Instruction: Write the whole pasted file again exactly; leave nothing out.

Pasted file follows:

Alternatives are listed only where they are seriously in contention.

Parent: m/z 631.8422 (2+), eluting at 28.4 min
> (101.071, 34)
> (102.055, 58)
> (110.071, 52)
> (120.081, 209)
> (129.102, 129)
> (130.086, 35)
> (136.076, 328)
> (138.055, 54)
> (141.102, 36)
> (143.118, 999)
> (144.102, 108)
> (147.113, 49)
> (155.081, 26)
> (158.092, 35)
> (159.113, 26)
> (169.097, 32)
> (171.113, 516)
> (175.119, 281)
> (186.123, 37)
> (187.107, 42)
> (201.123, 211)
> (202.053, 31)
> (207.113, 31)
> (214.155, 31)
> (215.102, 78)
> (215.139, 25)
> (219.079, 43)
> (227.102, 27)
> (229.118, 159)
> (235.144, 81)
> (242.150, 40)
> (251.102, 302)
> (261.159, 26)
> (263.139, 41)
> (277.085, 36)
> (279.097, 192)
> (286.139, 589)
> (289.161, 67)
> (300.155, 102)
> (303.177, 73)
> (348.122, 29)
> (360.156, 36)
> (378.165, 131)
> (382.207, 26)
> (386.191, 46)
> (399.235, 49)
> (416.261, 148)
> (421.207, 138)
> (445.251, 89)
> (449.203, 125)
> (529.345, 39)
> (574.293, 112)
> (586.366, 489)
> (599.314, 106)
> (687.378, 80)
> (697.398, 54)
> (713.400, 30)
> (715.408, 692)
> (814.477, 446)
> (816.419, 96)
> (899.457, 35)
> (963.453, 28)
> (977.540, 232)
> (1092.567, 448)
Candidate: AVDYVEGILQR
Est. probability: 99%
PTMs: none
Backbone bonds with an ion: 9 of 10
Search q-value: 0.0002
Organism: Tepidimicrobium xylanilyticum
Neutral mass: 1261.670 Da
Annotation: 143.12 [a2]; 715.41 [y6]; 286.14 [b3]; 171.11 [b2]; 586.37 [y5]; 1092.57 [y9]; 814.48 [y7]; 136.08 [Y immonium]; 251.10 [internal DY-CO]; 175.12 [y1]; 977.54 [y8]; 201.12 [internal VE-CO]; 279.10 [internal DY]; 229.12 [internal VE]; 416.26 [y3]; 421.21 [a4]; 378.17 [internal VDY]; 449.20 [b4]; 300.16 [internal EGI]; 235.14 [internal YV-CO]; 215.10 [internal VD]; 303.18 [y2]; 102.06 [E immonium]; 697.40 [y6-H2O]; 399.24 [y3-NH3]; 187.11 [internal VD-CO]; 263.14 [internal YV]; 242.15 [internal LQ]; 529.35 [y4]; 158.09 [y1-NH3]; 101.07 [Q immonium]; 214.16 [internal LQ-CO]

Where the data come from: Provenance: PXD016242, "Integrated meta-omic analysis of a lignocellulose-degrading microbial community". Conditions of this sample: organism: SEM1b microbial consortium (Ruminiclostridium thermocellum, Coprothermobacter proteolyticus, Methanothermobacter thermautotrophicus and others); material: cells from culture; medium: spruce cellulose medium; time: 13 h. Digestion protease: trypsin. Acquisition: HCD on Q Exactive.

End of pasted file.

Alternatives are listed only where they are seriously in contention.

Parent: m/z 631.8422 (2+), eluting at 28.4 min
> (101.071, 34)
> (102.055, 58)
> (110.071, 52)
> (120.081, 209)
> (129.102, 129)
> (130.086, 35)
> (136.076, 328)
> (138.055, 54)
> (141.102, 36)
> (143.118, 999)
> (144.102, 108)
> (147.113, 49)
> (155.081, 26)
> (158.092, 35)
> (159.113, 26)
> (169.097, 32)
> (171.113, 516)
> (175.119, 281)
> (186.123, 37)
> (187.107, 42)
> (201.123, 211)
> (202.053, 31)
> (207.113, 31)
> (214.155, 31)
> (215.102, 78)
> (215.139, 25)
> (219.079, 43)
> (227.102, 27)
> (229.118, 159)
> (235.144, 81)
> (242.150, 40)
> (251.102, 302)
> (261.159, 26)
> (263.139, 41)
> (277.085, 36)
> (279.097, 192)
> (286.139, 589)
> (289.161, 67)
> (300.155, 102)
> (303.177, 73)
> (348.122, 29)
> (360.156, 36)
> (378.165, 131)
> (382.207, 26)
> (386.191, 46)
> (399.235, 49)
> (416.261, 148)
> (421.207, 138)
> (445.251, 89)
> (449.203, 125)
> (529.345, 39)
> (574.293, 112)
> (586.366, 489)
> (599.314, 106)
> (687.378, 80)
> (697.398, 54)
> (713.400, 30)
> (715.408, 692)
> (814.477, 446)
> (816.419, 96)
> (899.457, 35)
> (963.453, 28)
> (977.540, 232)
> (1092.567, 448)
Candidate: AVDYVEGILQR
Est. probability: 99%
PTMs: none
Backbone bonds with an ion: 9 of 10
Search q-value: 0.0002
Organism: Tepidimicrobium xylanilyticum
Neutral mass: 1261.670 Da
Annotation: 143.12 [a2]; 715.41 [y6]; 286.14 [b3]; 171.11 [b2]; 586.37 [y5]; 1092.57 [y9]; 814.48 [y7]; 136.08 [Y immonium]; 251.10 [internal DY-CO]; 175.12 [y1]; 977.54 [y8]; 201.12 [internal VE-CO]; 279.10 [internal DY]; 229.12 [internal VE]; 416.26 [y3]; 421.21 [a4]; 378.17 [internal VDY]; 449.20 [b4]; 300.16 [internal EGI]; 235.14 [internal YV-CO]; 215.10 [internal VD]; 303.18 [y2]; 102.06 [E immonium]; 697.40 [y6-H2O]; 399.24 [y3-NH3]; 187.11 [internal VD-CO]; 263.14 [internal YV]; 242.15 [internal LQ]; 529.35 [y4]; 158.09 [y1-NH3]; 101.07 [Q immonium]; 214.16 [internal LQ-CO]

Where the data come from: Provenance: PXD016242, "Integrated meta-omic analysis of a lignocellulose-degrading microbial community". Conditions of this sample: organism: SEM1b microbial consortium (Ruminiclostridium thermocellum, Coprothermobacter proteolyticus, Methanothermobacter thermautotrophicus and others); material: cells from culture; medium: spruce cellulose medium; time: 13 h. Digestion protease: trypsin. Acquisition: HCD on Q Exactive.